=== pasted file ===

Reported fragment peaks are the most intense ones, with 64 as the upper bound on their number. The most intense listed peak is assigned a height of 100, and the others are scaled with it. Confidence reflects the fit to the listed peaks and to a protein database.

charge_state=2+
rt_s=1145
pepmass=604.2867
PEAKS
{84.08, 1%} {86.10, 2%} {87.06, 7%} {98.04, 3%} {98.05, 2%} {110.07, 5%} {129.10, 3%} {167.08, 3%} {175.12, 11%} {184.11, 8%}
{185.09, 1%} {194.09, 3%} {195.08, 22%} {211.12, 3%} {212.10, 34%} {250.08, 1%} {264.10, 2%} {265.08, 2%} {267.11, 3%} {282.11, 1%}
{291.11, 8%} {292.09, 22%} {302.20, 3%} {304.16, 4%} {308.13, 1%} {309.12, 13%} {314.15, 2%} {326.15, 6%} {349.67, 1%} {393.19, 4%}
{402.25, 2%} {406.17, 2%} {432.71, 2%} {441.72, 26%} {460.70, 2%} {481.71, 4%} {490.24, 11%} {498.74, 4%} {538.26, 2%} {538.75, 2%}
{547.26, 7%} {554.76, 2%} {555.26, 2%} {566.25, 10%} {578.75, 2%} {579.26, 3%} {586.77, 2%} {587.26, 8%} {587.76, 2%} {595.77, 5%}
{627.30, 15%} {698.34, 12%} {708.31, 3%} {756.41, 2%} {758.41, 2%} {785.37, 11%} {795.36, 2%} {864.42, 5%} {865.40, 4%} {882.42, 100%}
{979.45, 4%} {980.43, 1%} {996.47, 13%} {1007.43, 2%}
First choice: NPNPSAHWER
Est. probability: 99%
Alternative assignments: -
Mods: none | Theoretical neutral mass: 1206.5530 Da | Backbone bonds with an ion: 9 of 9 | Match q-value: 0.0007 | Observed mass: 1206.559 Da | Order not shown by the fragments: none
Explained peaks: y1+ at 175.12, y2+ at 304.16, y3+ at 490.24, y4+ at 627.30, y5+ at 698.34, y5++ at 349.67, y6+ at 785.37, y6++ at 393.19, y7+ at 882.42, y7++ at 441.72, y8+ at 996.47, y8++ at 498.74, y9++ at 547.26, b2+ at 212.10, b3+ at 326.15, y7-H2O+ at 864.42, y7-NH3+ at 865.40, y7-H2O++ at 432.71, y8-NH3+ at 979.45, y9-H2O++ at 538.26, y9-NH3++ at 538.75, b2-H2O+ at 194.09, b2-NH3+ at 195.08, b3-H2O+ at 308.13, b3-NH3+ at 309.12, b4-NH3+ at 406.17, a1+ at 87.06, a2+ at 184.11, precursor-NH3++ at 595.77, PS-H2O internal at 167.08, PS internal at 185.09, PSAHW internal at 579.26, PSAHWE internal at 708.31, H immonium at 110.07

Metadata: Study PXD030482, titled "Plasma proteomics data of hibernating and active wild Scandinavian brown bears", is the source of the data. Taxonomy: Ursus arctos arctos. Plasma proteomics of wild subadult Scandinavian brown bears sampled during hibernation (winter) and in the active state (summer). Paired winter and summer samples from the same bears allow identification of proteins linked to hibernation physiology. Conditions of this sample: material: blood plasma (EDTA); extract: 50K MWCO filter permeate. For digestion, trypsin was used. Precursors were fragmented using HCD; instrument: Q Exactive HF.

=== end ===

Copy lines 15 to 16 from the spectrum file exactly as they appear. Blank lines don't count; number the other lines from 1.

Alternative assignments: -
Mods: none | Theoretical neutral mass: 1206.5530 Da | Backbone bonds with an ion: 9 of 9 | Match q-value: 0.0007 | Observed mass: 1206.559 Da | Order not shown by the fragments: none